Is gluten-free the next big thing or a passing fad? It is certainly a high profile concern for many foods, not least beer. However, are we magnifying what is only an issue for a few into a problem for many?

Gluten intolerance is commonly associated with Celiac disease which now has some fairly clear diagnostic symptoms. Less clear is possible associations with other conditions and it is these which are causing increased interest in the gluten in our diet.

Beer is no stranger to gluten. As it is made with barley which contains high levels of the gluten proteins associated with gluten intolerance. These hordein proteins have some similar structures to the gliadin proteins in cheese and bread so if you are sensitive a ploughman’s lunch would be a bad choice.

Gliadin and hordein are not fully digested and remain in the digestive system causing irritation and immunological responses to the intolerant.

It is, of course, possible to brew gluten-free beer is, using non-barley grains such as sorghum, buckwheat or millet. Protein digesting enzymes can also be used to reduce the gluten in the final beer – although this may only produce low gluten beer (below a certain specified level than zero).

There are even gluten-free beers produced by fermenting mixtures of sugar and hop extracts. Naturally, these treatments will change the features of a beer and it requires good control to achieve standard beer flavours.

One major challenge is to determine whether other conditions than Celiac are stimulated by residual gluten proteins. The standard test for gluten only targets one protein sequence out of a possible twenty so more needs to be done to identify these and develop alternative brewing procedures.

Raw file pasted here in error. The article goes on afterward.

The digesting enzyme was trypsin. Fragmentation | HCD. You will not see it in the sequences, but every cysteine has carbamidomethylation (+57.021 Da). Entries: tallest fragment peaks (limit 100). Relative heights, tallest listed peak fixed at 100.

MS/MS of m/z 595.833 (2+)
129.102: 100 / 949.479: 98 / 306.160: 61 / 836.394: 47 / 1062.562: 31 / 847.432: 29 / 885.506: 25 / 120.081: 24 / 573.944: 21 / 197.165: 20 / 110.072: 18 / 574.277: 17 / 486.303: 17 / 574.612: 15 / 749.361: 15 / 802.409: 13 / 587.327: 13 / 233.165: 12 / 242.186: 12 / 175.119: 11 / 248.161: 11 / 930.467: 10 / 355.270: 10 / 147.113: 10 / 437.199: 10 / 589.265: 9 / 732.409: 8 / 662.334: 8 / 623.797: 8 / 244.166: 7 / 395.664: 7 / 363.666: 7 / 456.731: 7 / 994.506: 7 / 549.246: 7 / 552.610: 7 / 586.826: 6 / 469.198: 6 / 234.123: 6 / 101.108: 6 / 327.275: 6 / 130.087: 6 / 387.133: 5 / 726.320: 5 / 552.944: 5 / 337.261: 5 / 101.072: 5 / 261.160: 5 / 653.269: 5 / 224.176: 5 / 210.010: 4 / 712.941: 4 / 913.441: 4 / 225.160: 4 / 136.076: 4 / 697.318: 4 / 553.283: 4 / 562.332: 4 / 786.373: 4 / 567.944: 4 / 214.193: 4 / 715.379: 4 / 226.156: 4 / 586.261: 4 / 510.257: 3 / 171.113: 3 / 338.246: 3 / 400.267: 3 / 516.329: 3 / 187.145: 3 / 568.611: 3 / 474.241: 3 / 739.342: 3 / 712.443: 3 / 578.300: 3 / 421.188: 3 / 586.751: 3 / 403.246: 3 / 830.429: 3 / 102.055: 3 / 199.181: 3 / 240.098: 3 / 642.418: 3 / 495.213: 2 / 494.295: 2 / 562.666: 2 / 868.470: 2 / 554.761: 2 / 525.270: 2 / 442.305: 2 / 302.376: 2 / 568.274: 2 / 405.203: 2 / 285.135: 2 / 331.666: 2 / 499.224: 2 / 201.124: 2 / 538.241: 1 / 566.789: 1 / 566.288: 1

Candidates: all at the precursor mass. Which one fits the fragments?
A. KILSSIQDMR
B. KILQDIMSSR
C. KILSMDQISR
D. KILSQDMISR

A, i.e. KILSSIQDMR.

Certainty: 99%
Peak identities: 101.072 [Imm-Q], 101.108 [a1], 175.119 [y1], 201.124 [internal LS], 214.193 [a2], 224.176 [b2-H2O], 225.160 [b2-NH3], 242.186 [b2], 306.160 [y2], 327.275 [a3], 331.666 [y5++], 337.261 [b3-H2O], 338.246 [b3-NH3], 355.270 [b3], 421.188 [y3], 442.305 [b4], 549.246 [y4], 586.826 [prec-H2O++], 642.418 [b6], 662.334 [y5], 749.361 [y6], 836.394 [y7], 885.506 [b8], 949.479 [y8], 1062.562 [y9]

Big hoppy flavours can be found in a range of beers, particularly bitters and IPAs. They inevitably arise from the oils in hops and deliver that characteristic beer aroma. Hoppy aroma can contain a multitude of components, some floral, some citrus, some spicy or even woody. But with so many variables how can you achieve a consistent brew?

There is no magic formula however, each hop variety will have a profile of components and with experience, brewers will be able to select and blend their choice to a target hoppiness. Differences will occur with each yearly crop so a good nose to test the character of the raw hops is essential along with an ability to predict how this will develop in the brew.

This is important as when hops are boiled flavours react in different ways according to their boiling point. Some, such as the general hoppy aroma myrcene, boil away quickly as they are very volatile. Others, such as geraniol and linalool, remain until the end of the boil meaning hoppiness remains at higher levels within in finished beer.

Hops also differ according to their preparation and storage. Many UK hops are used as cones which have been dried and compressed for storage. International breweries often use hop pellets which are produced from crushed hop powder. It is argued that hop cones have the freshest aroma which is probably true soon after harvest. As time goes on, however, cones lose some of their aromas and can be less fresh than pellets.

Hop aroma can also alter on oxidation particularly if stored at high temperatures developing the ‘catty aroma’ of valeric acid. Not a desirable flavour in beer!